Let’s take valuations of startups. Let’s say that ABC company is just starting up and is raising money. It owns all of its 100,000 shares. Now, let’s say that 10% of the company gets sold at a share price of $73 per share. That puts $730,000 cash into the company. However, because only 10% of the company was sold, ABC company can claim that it is valued at $7,300,000. Please note that it does not have assets or sales or contracts or anything else that justifies this value. It merely sold 10% of its company for $73,000.

Now, selling 10% of your company is a big deal. Perhaps one can justify saying that the company is “worth” that much money if investors can be convinced to invest that large a percentage in the company. However, what if the share price is kept at $73 but only 0.1% of the company is sold. This means that the company receives $7,300, but can still say that it is “worth” $7,300,000.

And this is how “unicorn valuations” are born. In fact, one can sell 0.1% of the company for $73 a share, and sell the next 0.1% of the company for $83 per share two months later, and then claim that the value of the company has risen by $1 million dollars despite only having received a total of $15,600 in investment. This can generate a lot of hype which is used to catalyze more investment at higher and higher prices.

All of this matters mainly to the investors as long as we are simply discussing the stock itself. The contagion starts to spread when the market cap is leveraged for other purposes. For instance, lets say that either an investor or the company itself takes out a bank loan using the stock as collateral. Is the stock actually worth anything? Is anything actually backing that loan? Let’s say that the stock is used as compensation for employees. They are receiving what they think is valuable pay — company stock that keeps on rising in value. But its actual value is highly questionable.

Now, with shares of a public or private company, there is a limit to how long this can go on. Ultimately, the number of shares is somewhat fixed, so there is some tethering to reality. Companies can increase the number of shares available, but only by a vote of the current stockholders. With cryptocurrencies, this is no longer the case.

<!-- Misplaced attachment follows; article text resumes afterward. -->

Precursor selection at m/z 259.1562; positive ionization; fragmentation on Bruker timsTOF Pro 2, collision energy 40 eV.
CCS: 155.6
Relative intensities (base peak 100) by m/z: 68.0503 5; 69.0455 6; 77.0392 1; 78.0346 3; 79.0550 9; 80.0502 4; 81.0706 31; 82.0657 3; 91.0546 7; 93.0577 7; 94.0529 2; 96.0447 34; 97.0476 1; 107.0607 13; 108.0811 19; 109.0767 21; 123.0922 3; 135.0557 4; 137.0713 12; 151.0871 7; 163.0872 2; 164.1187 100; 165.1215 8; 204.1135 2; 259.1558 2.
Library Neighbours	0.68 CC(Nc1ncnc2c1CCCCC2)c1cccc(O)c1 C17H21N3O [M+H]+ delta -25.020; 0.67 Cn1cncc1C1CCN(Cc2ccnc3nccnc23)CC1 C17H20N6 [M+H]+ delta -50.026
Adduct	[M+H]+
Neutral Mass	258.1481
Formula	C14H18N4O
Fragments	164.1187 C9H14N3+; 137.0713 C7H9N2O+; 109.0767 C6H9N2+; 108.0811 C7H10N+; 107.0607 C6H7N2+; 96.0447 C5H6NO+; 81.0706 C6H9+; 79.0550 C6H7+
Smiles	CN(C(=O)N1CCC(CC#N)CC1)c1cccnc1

Let’s say that, instead of ABC being a company, ABC is a cryptocurrency that is operated by some guy named Frank. In this cryptocurrency, Frank is the sole arbiter of how many tokens get generated. Let’s also say that Frank has a personal friendship with Bill and Steve.

Frank generates 1,000 tokens. He then sells half of them to Bill for $10 each. Then, Bill sells 10 of them to Steve for $1,000 each, now raising the total value of everyone’s coins. For $15,000, ABC’s total market cap becomes $1,000,000, with Frank owning $500,000 of it, and Bill owning $490,000.

Because Bill’s coins are now worth so much, he uses them as collateral on a loan. The bank views this value as legitimate because it was set by Steve, who is neither the issuer of the token nor the one asking for the loan. Now, with the loan, Bill can purchase other assets with real money. His portfolio looks diversified, despite the fact that its value ultimately only comes from the value of the tokens.

Additionally, since Frank controls token generation, Frank can generate new tokens at any time and apply them to any of their balances, if needed, to make it look like their balance sheets are better than they really are. All they need to do is avoid selling their own stock of tokens in order to keep the price of the tokens high.